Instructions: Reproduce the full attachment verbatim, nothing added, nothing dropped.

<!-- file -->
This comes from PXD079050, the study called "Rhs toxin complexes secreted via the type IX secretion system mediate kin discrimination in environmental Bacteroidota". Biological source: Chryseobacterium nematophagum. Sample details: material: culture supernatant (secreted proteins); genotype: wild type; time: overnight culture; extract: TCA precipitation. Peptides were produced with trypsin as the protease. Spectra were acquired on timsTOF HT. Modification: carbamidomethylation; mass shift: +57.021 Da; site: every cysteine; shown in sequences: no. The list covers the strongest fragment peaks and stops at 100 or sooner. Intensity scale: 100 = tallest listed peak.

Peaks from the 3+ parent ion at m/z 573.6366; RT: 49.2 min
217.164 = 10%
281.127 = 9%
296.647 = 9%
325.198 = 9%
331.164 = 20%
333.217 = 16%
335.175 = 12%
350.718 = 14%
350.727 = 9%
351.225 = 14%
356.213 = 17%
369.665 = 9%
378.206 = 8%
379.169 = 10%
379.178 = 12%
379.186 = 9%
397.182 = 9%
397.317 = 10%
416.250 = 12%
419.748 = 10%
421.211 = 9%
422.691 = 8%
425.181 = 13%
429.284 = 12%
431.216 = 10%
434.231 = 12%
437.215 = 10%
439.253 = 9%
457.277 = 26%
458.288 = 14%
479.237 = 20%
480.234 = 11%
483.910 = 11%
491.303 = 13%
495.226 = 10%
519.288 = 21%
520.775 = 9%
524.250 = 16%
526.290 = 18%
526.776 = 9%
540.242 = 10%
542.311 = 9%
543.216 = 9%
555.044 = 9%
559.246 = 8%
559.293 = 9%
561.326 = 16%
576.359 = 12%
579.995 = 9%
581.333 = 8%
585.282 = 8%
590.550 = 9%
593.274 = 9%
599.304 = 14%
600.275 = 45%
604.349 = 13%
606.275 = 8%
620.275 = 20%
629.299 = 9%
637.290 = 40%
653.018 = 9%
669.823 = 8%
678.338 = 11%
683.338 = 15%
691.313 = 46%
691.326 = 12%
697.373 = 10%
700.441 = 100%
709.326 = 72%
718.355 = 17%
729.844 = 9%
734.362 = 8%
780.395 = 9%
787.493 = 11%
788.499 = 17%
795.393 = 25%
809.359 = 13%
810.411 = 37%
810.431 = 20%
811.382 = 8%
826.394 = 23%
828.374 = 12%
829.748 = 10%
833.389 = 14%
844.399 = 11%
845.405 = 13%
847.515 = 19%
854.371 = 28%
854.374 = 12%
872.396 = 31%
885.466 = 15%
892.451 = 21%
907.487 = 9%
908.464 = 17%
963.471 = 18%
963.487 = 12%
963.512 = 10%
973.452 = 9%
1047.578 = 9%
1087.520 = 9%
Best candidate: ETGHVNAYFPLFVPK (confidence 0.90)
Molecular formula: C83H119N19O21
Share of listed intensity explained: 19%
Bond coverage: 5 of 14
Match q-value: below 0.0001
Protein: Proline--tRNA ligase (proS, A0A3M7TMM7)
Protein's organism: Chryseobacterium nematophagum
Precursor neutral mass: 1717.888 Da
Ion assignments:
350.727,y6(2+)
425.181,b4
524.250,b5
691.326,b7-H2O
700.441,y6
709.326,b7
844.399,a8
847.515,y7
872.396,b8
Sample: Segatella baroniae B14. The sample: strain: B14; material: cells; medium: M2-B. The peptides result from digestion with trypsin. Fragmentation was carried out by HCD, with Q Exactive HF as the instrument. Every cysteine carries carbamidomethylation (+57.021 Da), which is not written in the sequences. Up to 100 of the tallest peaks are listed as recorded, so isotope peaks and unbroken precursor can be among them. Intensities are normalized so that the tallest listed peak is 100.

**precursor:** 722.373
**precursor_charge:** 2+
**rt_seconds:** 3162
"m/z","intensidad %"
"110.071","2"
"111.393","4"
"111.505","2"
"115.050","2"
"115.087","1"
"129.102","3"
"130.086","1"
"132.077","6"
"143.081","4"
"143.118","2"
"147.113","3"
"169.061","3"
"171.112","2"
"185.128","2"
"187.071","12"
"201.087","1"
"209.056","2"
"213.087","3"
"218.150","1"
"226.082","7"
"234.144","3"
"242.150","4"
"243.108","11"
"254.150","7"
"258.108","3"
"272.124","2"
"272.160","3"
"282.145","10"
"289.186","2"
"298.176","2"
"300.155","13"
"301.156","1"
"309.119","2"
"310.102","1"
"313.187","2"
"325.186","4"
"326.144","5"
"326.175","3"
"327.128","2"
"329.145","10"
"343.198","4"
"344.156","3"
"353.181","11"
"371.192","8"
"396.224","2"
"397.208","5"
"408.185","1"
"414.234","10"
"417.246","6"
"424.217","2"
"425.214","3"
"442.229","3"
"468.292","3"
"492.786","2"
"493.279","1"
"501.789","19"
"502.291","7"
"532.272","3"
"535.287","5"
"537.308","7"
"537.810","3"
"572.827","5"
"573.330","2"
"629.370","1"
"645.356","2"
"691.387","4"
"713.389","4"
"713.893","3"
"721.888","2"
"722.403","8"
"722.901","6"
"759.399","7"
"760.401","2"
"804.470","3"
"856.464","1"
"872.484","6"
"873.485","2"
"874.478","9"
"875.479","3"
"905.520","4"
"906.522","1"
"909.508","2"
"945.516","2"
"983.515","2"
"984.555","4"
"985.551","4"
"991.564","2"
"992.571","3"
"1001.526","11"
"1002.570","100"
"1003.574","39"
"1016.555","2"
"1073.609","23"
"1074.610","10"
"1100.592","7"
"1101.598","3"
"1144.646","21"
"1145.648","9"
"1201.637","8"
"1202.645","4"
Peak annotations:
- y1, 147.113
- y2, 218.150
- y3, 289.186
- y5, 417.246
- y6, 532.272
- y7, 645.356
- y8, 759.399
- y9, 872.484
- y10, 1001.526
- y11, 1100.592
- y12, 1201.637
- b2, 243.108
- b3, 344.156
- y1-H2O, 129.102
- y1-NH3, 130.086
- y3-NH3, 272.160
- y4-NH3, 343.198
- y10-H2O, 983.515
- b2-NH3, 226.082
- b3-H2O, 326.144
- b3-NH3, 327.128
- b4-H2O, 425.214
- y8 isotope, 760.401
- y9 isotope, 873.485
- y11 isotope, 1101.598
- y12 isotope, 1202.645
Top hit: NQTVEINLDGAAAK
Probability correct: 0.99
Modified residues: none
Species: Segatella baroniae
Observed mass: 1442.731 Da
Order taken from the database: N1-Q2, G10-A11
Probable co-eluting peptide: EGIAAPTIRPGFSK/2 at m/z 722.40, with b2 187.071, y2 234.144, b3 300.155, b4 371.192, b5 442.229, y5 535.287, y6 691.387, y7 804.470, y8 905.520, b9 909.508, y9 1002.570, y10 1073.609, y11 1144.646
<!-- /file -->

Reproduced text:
This comes from PXD079050, the study called "Rhs toxin complexes secreted via the type IX secretion system mediate kin discrimination in environmental Bacteroidota". Biological source: Chryseobacterium nematophagum. Sample details: material: culture supernatant (secreted proteins); genotype: wild type; time: overnight culture; extract: TCA precipitation. Peptides were produced with trypsin as the protease. Spectra were acquired on timsTOF HT. Modification: carbamidomethylation; mass shift: +57.021 Da; site: every cysteine; shown in sequences: no. The list covers the strongest fragment peaks and stops at 100 or sooner. Intensity scale: 100 = tallest listed peak.

Peaks from the 3+ parent ion at m/z 573.6366; RT: 49.2 min
217.164 = 10%
281.127 = 9%
296.647 = 9%
325.198 = 9%
331.164 = 20%
333.217 = 16%
335.175 = 12%
350.718 = 14%
350.727 = 9%
351.225 = 14%
356.213 = 17%
369.665 = 9%
378.206 = 8%
379.169 = 10%
379.178 = 12%
379.186 = 9%
397.182 = 9%
397.317 = 10%
416.250 = 12%
419.748 = 10%
421.211 = 9%
422.691 = 8%
425.181 = 13%
429.284 = 12%
431.216 = 10%
434.231 = 12%
437.215 = 10%
439.253 = 9%
457.277 = 26%
458.288 = 14%
479.237 = 20%
480.234 = 11%
483.910 = 11%
491.303 = 13%
495.226 = 10%
519.288 = 21%
520.775 = 9%
524.250 = 16%
526.290 = 18%
526.776 = 9%
540.242 = 10%
542.311 = 9%
543.216 = 9%
555.044 = 9%
559.246 = 8%
559.293 = 9%
561.326 = 16%
576.359 = 12%
579.995 = 9%
581.333 = 8%
585.282 = 8%
590.550 = 9%
593.274 = 9%
599.304 = 14%
600.275 = 45%
604.349 = 13%
606.275 = 8%
620.275 = 20%
629.299 = 9%
637.290 = 40%
653.018 = 9%
669.823 = 8%
678.338 = 11%
683.338 = 15%
691.313 = 46%
691.326 = 12%
697.373 = 10%
700.441 = 100%
709.326 = 72%
718.355 = 17%
729.844 = 9%
734.362 = 8%
780.395 = 9%
787.493 = 11%
788.499 = 17%
795.393 = 25%
809.359 = 13%
810.411 = 37%
810.431 = 20%
811.382 = 8%
826.394 = 23%
828.374 = 12%
829.748 = 10%
833.389 = 14%
844.399 = 11%
845.405 = 13%
847.515 = 19%
854.371 = 28%
854.374 = 12%
872.396 = 31%
885.466 = 15%
892.451 = 21%
907.487 = 9%
908.464 = 17%
963.471 = 18%
963.487 = 12%
963.512 = 10%
973.452 = 9%
1047.578 = 9%
1087.520 = 9%
Best candidate: ETGHVNAYFPLFVPK (confidence 0.90)
Molecular formula: C83H119N19O21
Share of listed intensity explained: 19%
Bond coverage: 5 of 14
Match q-value: below 0.0001
Protein: Proline--tRNA ligase (proS, A0A3M7TMM7)
Protein's organism: Chryseobacterium nematophagum
Precursor neutral mass: 1717.888 Da
Ion assignments:
350.727,y6(2+)
425.181,b4
524.250,b5
691.326,b7-H2O
700.441,y6
709.326,b7
844.399,a8
847.515,y7
872.396,b8
Sample: Segatella baroniae B14. The sample: strain: B14; material: cells; medium: M2-B. The peptides result from digestion with trypsin. Fragmentation was carried out by HCD, with Q Exactive HF as the instrument. Every cysteine carries carbamidomethylation (+57.021 Da), which is not written in the sequences. Up to 100 of the tallest peaks are listed as recorded, so isotope peaks and unbroken precursor can be among them. Intensities are normalized so that the tallest listed peak is 100.

**precursor:** 722.373
**precursor_charge:** 2+
**rt_seconds:** 3162
"m/z","intensidad %"
"110.071","2"
"111.393","4"
"111.505","2"
"115.050","2"
"115.087","1"
"129.102","3"
"130.086","1"
"132.077","6"
"143.081","4"
"143.118","2"
"147.113","3"
"169.061","3"
"171.112","2"
"185.128","2"
"187.071","12"
"201.087","1"
"209.056","2"
"213.087","3"
"218.150","1"
"226.082","7"
"234.144","3"
"242.150","4"
"243.108","11"
"254.150","7"
"258.108","3"
"272.124","2"
"272.160","3"
"282.145","10"
"289.186","2"
"298.176","2"
"300.155","13"
"301.156","1"
"309.119","2"
"310.102","1"
"313.187","2"
"325.186","4"
"326.144","5"
"326.175","3"
"327.128","2"
"329.145","10"
"343.198","4"
"344.156","3"
"353.181","11"
"371.192","8"
"396.224","2"
"397.208","5"
"408.185","1"
"414.234","10"
"417.246","6"
"424.217","2"
"425.214","3"
"442.229","3"
"468.292","3"
"492.786","2"
"493.279","1"
"501.789","19"
"502.291","7"
"532.272","3"
"535.287","5"
"537.308","7"
"537.810","3"
"572.827","5"
"573.330","2"
"629.370","1"
"645.356","2"
"691.387","4"
"713.389","4"
"713.893","3"
"721.888","2"
"722.403","8"
"722.901","6"
"759.399","7"
"760.401","2"
"804.470","3"
"856.464","1"
"872.484","6"
"873.485","2"
"874.478","9"
"875.479","3"
"905.520","4"
"906.522","1"
"909.508","2"
"945.516","2"
"983.515","2"
"984.555","4"
"985.551","4"
"991.564","2"
"992.571","3"
"1001.526","11"
"1002.570","100"
"1003.574","39"
"1016.555","2"
"1073.609","23"
"1074.610","10"
"1100.592","7"
"1101.598","3"
"1144.646","21"
"1145.648","9"
"1201.637","8"
"1202.645","4"
Peak annotations:
- y1, 147.113
- y2, 218.150
- y3, 289.186
- y5, 417.246
- y6, 532.272
- y7, 645.356
- y8, 759.399
- y9, 872.484
- y10, 1001.526
- y11, 1100.592
- y12, 1201.637
- b2, 243.108
- b3, 344.156
- y1-H2O, 129.102
- y1-NH3, 130.086
- y3-NH3, 272.160
- y4-NH3, 343.198
- y10-H2O, 983.515
- b2-NH3, 226.082
- b3-H2O, 326.144
- b3-NH3, 327.128
- b4-H2O, 425.214
- y8 isotope, 760.401
- y9 isotope, 873.485
- y11 isotope, 1101.598
- y12 isotope, 1202.645
Top hit: NQTVEINLDGAAAK
Probability correct: 0.99
Modified residues: none
Species: Segatella baroniae
Observed mass: 1442.731 Da
Order taken from the database: N1-Q2, G10-A11
Probable co-eluting peptide: EGIAAPTIRPGFSK/2 at m/z 722.40, with b2 187.071, y2 234.144, b3 300.155, b4 371.192, b5 442.229, y5 535.287, y6 691.387, y7 804.470, y8 905.520, b9 909.508, y9 1002.570, y10 1073.609, y11 1144.646